It all started when I was born, I'm sure, but no one wants to hear about that. So for those who want the easy way out and a single person to blame, it all started with a piece of advice.

"Are you happy?" Dave the Cool Artistic Kid had asked, and I, like a fool, gave a straight answer for once.

I was in a particularly bad mood that day, and spoke my mind before I realized I was speaking to Artist Philosophy Boy, not Cute Girl with a Soft Heart and Easily Opened Legs. I spat out a heartfelt, "No! Of course I'm not happy in this stupid place."

What did the jerk respond to this with? Did he give me kind platitudes and meaningless sympathy that nonetheless would have made me feel a little better, a little bit loved? Did I get a hug or a sad look? No. Instead, he just gave me that patented 'Smug Dave' look and told me, "Then change something."

Change something. Two words that held a veritable plethora of possibility.

Useless words was my first thought.

No one ever changes things in High School. People walk through the hallways like cardboard cutouts. The jocks and pretty girls are cool and can break stereotypes without breaking a sweat, because they're still jocks, and they're still pretty, and they never break too far out of character.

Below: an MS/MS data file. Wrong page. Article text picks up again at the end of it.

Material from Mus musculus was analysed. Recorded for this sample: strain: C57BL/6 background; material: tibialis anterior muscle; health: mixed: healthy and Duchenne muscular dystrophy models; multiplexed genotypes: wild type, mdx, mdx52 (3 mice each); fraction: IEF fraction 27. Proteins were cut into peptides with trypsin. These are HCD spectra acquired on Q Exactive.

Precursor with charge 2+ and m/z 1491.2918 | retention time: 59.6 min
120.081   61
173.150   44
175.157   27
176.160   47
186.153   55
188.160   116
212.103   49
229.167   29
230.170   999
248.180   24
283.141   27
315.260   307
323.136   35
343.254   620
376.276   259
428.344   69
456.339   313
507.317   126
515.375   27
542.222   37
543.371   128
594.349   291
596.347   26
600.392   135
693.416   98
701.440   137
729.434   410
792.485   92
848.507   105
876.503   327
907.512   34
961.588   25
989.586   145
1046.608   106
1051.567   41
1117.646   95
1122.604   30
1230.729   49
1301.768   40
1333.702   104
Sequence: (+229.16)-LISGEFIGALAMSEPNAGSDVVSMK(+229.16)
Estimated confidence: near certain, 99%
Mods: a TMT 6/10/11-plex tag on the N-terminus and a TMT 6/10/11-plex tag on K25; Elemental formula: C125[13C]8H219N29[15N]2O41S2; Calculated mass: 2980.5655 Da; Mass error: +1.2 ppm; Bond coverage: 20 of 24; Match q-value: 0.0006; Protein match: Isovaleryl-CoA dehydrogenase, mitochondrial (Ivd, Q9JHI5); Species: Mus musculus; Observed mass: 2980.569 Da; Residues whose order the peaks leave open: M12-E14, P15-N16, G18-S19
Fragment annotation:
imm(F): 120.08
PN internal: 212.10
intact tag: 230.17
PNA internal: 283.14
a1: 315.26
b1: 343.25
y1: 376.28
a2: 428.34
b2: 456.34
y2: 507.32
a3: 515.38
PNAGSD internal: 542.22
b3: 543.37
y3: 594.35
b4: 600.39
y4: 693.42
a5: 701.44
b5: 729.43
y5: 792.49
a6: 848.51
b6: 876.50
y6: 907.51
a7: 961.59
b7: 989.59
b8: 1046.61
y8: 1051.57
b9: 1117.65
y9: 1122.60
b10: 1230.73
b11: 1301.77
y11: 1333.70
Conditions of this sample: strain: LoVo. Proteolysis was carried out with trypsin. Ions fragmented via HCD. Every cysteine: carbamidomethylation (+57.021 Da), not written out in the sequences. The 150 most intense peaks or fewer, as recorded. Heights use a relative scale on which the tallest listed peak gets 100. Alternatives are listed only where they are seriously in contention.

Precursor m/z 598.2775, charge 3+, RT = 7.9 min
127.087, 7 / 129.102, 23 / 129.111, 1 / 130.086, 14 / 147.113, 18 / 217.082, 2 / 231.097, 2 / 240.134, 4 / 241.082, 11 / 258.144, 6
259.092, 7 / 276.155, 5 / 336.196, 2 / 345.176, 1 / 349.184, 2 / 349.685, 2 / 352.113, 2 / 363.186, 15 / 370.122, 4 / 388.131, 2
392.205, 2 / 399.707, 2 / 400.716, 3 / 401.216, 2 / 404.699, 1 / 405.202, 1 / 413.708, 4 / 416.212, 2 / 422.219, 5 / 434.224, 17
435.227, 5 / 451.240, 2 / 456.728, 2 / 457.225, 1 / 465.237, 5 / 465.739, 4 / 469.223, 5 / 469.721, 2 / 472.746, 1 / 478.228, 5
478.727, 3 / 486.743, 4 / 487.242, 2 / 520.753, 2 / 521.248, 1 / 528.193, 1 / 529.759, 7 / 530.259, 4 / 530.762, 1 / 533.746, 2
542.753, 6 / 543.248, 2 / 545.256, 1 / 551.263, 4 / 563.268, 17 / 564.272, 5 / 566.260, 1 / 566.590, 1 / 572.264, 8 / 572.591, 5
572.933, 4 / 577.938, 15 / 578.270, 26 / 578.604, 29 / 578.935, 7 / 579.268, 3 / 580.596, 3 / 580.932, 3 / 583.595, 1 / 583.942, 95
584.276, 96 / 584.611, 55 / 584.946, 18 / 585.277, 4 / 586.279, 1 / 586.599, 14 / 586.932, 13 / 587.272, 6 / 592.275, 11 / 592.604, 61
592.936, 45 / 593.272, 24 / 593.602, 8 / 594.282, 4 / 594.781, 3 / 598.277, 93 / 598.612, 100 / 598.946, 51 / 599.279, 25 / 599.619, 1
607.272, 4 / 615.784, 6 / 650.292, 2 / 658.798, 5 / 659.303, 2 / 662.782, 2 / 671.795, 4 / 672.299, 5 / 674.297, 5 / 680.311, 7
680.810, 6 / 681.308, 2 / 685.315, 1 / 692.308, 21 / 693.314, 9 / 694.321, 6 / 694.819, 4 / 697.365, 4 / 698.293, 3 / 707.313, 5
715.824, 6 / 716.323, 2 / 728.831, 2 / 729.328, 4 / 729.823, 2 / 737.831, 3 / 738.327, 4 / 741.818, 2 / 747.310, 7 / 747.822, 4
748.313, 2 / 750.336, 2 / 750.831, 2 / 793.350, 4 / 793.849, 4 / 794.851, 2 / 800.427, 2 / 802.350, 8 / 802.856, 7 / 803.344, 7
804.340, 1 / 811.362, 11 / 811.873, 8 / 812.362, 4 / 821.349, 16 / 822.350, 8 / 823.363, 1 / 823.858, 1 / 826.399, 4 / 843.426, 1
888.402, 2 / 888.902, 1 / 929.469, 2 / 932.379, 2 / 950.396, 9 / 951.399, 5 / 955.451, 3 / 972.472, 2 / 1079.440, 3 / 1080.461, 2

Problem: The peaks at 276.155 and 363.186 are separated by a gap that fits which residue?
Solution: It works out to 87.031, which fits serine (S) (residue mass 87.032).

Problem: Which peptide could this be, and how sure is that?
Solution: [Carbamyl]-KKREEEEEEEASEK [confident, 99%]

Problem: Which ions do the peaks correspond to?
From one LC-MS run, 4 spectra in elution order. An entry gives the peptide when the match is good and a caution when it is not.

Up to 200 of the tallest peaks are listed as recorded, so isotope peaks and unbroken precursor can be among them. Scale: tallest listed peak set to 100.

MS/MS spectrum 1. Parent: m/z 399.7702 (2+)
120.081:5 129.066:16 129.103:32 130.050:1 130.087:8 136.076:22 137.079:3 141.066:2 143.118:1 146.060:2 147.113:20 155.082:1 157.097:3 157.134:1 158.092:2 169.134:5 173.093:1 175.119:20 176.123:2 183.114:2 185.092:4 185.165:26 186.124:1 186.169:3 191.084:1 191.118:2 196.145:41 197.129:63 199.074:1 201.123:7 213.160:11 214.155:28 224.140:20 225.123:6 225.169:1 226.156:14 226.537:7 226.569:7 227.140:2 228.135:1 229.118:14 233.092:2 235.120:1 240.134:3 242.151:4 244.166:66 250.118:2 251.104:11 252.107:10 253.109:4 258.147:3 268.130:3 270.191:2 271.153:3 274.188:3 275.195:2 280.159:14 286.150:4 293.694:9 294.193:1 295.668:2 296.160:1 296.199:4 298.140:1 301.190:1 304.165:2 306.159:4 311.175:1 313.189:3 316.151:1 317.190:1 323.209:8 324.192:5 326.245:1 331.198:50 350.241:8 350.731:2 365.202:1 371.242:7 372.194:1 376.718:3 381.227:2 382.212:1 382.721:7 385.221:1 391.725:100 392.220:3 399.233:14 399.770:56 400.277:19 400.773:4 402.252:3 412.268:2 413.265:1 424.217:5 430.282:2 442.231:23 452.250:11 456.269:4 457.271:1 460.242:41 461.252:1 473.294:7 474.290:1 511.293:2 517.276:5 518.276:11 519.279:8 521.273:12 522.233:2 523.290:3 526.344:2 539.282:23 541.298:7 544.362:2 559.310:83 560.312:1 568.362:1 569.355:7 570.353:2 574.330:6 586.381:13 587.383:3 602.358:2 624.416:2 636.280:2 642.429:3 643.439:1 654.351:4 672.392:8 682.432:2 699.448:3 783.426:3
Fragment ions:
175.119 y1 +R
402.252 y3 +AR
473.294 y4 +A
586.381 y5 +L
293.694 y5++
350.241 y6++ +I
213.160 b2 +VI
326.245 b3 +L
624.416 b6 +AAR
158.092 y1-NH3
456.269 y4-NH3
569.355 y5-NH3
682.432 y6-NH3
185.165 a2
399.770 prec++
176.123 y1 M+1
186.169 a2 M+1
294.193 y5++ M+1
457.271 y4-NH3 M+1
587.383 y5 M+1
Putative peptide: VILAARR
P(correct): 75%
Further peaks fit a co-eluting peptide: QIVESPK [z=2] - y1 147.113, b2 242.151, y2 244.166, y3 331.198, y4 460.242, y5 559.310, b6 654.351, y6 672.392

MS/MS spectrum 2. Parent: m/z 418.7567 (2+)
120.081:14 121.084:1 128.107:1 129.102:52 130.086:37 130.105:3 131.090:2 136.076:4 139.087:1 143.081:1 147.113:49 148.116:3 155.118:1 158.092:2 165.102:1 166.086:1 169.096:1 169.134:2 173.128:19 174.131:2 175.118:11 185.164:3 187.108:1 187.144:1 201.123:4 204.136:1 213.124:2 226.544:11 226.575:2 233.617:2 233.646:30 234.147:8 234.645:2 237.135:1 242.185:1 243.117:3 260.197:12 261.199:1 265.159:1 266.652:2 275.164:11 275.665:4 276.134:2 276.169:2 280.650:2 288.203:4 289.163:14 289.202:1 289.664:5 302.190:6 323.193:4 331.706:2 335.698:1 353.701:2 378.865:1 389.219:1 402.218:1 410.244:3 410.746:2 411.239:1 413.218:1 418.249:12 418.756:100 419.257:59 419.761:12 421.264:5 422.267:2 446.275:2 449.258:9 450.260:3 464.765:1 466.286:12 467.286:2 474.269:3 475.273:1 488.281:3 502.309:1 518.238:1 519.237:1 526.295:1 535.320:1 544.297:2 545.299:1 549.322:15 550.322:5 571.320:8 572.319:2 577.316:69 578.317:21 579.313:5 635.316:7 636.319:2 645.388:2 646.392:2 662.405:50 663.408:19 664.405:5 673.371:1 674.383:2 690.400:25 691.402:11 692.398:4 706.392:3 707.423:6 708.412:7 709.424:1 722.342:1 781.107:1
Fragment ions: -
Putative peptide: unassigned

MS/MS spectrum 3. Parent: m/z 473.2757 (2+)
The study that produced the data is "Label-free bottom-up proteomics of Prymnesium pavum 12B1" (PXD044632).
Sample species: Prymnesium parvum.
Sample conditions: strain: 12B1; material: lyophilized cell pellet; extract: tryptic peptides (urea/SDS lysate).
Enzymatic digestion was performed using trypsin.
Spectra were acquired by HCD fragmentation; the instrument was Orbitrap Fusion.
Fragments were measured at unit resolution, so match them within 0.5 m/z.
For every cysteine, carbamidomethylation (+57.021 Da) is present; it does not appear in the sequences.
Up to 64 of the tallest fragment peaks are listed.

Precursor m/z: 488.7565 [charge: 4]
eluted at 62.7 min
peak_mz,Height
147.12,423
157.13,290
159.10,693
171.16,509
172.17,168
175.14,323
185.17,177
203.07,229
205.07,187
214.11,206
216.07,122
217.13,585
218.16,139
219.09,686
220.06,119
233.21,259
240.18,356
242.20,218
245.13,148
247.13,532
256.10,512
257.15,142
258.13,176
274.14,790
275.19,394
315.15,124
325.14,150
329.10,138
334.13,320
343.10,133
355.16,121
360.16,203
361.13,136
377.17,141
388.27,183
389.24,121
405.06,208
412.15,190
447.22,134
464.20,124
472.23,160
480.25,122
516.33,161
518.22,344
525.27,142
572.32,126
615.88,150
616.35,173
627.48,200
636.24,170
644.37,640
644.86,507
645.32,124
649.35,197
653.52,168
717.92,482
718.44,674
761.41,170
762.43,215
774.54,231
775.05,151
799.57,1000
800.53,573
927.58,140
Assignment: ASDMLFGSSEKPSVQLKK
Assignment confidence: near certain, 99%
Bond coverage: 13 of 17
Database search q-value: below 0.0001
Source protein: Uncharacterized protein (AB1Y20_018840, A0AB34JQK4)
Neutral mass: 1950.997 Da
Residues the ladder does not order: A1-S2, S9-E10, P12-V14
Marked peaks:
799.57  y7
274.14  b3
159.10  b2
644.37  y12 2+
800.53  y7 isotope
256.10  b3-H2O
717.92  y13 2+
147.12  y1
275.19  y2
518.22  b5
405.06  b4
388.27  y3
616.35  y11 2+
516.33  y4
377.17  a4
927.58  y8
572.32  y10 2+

The nerds and geeks form their clubs and groups where they can pretend they are superior to all.

The unique kids hold most desperately to their perfected brand of rebellious imperfection.

I am a cardboard cutout too. Maybe one of the most flat and typical, even.

I am the angry kid. You all know the one. The boy who just needs a hug. I am the boy who people can look at and categorize in an instant. They can read my unfortunate, dull, and typically atypical past stamped across my face in my expression and written in the cut of my clothes.

Occasionally that label comes in handy, when those kind hugs from nice girls turn into kisses which end up in tangled sheets in the bedroom and tears when my poor damaged self still can't turn into another invisible kid who's happy enough to ignore, but I don't do the same chick twice because that leads to expectations I could care less about.

Sarah from the girls' soccer team was one of those girls. She told me all about her parental issues over dinner, screamed like a banshee in bed, and then threw her coffee in my face the next morning when I told her she was kind of fat and laughed.

Now she's dating Mike the damaged Theater kid, and rumor has it that she cheated on him with her math tutor Josh.

Lately, I feel a bit empty watching it all. Everyone tries to shove everyone else into the crowd so they can shine just that much brighter. Yesterday, Dave the Art Kid told me to change something. Maybe his words aren't as useless as I first thought.

Today, all of their lights are about to be eclipsed by mine. The gun in my backpack will ensure that I keep shining long after the smoke settles.

It's kinda funny that I still won't change anything for real.